MCSG debates allocations, bylaws: Spirited discussion over Hegemonocle funding

At their weekly Tuesday night meeting, the Macalester College Student Government (MCSG) legislative body (LB) focused this week on additional budget allocations for certain student organizations and approving general bylaws for the legislative body.

Outing Club, FIA*STARSA, Active Minds, and the Asian Pacific Awareness Month were among the student organizations requesting additional allocations. The body granted all funds requested with little discussion, but there was resounding approval for the proposals.

A deeper discussion arose around the Hegemonocle request for additional funds for the semester. The humor publication requested $1600 to fund the printing of their two standard editions for the semester and a new smaller publication, or “zine.”

“We’ve had increased membership,” said Joe Evers ’14, who was present at the meeting along with fellow Hegemoncle editor Michelle Einstein ’14.

However, the FAC recommended only $1000 for the group. A lengthy discussion followed.

“I think it’s ridiculous to punish an org for doing well,” said Austin Clowes ’16.

William Theriac ’16 agreed, saying that he saw the request for additional funds as “an org trying to respond realistically” to their sudden and dramatic growth.

FAC Chair Ellen Washington ’14 said the LB should not view the reduction in funds as underappreciating the Hegemonocle, but to look at the situation as “being fair to other orgs.”

“FAC is trying to find a balance,” added Peace Madimutsa ’17, a member of FAC.

After a lengthy discussion, the LB reversed the FAC decision and approved the original request of $1600, with wide support coming from other representatives, describing the Hegemonocle as a “model org” and a publication that they looked forward to during the semester.

Revising MCSG bylaws

The other extensive discussion of the night circled around approving the general revisions for the MCSG bylaws. The bylaws were introduced at the Feb. 18 meeting so that the legislative body could review them over the course of the week.

“There were general word changes…basic stuff like that,” said MCSG President Kai Wilson ’14, adding that some of the points brought up over the course of the week “were taken into account.”

The legislative body also worked to clarify the distinction between excused and unexcused absences, and who of the legislative body had the authority to classify an absence as excused or unexcused.

James Lindgren ’15 moved to amend the section of the bylaws about absences, adding the stipulation that “the status of an absence (e.g. excused or unexcused) is at the discretion of the MCSG Chief of Staff.”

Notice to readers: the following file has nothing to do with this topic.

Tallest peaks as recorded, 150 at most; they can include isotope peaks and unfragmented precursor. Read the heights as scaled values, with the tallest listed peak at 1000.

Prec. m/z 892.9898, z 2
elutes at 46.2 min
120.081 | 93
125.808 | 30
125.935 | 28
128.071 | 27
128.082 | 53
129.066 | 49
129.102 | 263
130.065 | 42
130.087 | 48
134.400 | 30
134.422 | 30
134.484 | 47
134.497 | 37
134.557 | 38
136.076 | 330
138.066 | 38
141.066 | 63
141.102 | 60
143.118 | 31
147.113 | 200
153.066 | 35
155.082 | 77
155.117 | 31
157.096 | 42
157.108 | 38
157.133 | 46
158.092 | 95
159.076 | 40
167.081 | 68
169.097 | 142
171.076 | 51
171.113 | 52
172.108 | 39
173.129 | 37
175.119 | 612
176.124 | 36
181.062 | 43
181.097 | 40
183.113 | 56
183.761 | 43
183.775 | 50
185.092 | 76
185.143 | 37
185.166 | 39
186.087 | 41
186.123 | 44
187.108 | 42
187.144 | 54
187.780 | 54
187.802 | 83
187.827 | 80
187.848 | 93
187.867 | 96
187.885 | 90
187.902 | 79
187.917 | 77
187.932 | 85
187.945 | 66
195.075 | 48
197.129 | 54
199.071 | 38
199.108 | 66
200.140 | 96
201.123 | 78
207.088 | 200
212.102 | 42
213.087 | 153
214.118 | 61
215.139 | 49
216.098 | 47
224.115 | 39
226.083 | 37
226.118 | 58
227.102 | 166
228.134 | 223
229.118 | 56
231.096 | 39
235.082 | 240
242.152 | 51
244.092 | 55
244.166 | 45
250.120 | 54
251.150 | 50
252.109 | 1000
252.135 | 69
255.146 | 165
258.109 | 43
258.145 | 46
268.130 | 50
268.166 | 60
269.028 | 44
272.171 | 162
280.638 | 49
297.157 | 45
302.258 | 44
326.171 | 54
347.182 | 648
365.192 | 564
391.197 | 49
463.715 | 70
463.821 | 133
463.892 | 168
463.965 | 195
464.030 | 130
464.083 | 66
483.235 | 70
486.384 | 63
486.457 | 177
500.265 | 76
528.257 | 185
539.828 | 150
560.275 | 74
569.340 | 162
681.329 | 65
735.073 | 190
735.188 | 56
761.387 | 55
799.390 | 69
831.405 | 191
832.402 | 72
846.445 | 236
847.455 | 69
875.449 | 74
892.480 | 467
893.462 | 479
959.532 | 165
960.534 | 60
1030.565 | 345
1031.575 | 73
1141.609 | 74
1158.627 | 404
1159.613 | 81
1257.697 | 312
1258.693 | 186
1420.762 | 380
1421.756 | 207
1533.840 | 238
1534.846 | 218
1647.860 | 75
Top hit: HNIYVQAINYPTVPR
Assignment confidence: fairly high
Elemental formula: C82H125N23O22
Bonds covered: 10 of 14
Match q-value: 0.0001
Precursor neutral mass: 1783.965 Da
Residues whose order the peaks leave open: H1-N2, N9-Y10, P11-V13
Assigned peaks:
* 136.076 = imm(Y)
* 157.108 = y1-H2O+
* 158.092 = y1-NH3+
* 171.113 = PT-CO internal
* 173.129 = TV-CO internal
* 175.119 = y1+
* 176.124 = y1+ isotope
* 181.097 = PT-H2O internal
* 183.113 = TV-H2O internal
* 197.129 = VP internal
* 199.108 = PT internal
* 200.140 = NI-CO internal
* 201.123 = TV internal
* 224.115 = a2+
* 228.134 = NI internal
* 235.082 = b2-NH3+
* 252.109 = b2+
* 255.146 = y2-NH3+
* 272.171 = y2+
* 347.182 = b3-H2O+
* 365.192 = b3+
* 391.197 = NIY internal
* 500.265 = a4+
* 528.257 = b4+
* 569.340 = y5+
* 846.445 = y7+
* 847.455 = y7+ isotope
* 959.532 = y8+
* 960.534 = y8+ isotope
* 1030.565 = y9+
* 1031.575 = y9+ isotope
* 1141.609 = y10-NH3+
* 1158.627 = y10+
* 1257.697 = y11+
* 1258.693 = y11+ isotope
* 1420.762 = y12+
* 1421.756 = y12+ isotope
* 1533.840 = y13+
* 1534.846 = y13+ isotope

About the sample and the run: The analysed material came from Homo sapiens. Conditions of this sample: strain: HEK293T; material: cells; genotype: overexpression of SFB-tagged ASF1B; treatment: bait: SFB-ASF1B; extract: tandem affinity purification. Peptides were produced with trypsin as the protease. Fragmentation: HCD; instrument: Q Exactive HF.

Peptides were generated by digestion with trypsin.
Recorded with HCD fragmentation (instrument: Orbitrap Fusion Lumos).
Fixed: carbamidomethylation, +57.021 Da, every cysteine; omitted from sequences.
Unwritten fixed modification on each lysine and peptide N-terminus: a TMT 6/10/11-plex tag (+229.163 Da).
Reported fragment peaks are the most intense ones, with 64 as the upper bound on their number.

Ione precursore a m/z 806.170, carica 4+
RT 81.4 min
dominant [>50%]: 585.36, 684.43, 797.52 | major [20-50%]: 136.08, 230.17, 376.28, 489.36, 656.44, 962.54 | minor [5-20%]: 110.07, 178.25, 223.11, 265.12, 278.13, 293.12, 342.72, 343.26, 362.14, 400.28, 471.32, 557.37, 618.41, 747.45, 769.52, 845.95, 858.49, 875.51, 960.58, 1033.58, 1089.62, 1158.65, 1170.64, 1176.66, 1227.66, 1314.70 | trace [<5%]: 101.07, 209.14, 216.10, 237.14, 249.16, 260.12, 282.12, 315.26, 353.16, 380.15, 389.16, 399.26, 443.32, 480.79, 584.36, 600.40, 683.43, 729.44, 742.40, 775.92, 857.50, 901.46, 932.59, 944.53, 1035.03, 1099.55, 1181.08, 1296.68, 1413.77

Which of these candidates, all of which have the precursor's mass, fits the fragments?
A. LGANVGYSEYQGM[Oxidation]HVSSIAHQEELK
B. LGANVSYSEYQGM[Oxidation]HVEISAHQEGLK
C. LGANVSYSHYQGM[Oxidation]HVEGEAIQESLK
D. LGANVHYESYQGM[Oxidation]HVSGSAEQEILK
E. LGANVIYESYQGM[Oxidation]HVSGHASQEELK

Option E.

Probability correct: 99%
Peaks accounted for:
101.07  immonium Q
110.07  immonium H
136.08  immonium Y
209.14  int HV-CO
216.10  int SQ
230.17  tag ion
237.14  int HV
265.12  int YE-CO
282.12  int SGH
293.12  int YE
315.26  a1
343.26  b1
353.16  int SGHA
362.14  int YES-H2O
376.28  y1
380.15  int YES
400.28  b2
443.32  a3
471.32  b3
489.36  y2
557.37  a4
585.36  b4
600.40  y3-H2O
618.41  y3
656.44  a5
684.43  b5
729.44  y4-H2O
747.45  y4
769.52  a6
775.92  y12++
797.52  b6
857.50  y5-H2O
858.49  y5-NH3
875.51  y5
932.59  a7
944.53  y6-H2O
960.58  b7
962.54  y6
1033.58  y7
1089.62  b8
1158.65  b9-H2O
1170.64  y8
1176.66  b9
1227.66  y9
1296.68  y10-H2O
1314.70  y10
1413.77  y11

The amendment was approved, after discussion as to how Chief of Staff Ian Calaway ’16 decided what constituted an excused or unexcused absence.

“It’s situational,” Calaway said simply.

Merita Bushi ’14 raised another point regarding the implementation of the bylaws.

“I’m slightly concerned about us passing this and it being effective immediately and us not following them right away,” she said. “I’m curious about what we can do to hold ourselves accountable.”

Several other representatives recommended that each member of the board make the effort to familiarize themselves with the bylaws.

“There are a lot of people getting […] diligently trained to read the bylaws,” Wilson said.

The body passed the updates to the bylaws with a majority vote. Theriac was the only vote in opposition, but because he was concerned with the bylaws’ language surrounding the executive branch in the updates. The MCSG president would now be the sole person allowed to bring issues forth to the judicial council.

“The [MCSG] president is not at the top of the exec branch,” Theriac said after the meeting. “Executive authority does not rest with the president, it rests with the executive council as a whole.”

He had suggested that three of the six executive council members should be in agreement to make the situation “more equitable.”

Wilson thanked the representatives for taking the bylaws very seriously and for their comments.

“There was a lot of time spent on this,” he said.

Upcoming resolution votes

Two new resolutions were also introduced at the meeting. One will promote greater awareness of TGI (trans*, gender-nonconforming, and intersex) persons on campus, and the other will support the Real Food Campus Commitment Action Plan.

The TGI resolution was introduced by Samuel Doten ’16, who brought the conversation to the table in order to open a “greater conversation about […] trans issues on campus.”

Guests Amy McMeeking ’16 and Oliver Schminkey ’16, members of the Health, Gender and Sexuality task force, spoke to the importance of the resolution for them and their work. The resolution was based off a survey that the task force issued last semester, and it asked students about “things that were welcoming, things that weren’t so welcoming,” McMeeking said.

“All these things are personally important to making me feel safe on campus,” said, Schminkey, who identifies as trans*.

The resolution will be discussed in greater detail and voted upon next week.

The Real Food Campus Commitment Action Plan was introduced by Lindgren and a guest, Laura Humes ’16. The commitment was instituted last year and involves having 30% “real food” available for the whole campus. Lindgren, Humes, and Karen Weldon ’14 drafted an action plan to be implemented over the course of the year to make the 30 percent goal possible.

“We’re really setting an example with this,” Lindgren said.

Macalester is one of the first colleges in Minnesota to commit to having 30 percent more real food. The Action Plan was introduced to receive input from MCSG and the wider campus community, and will also discussed and voted upon next week.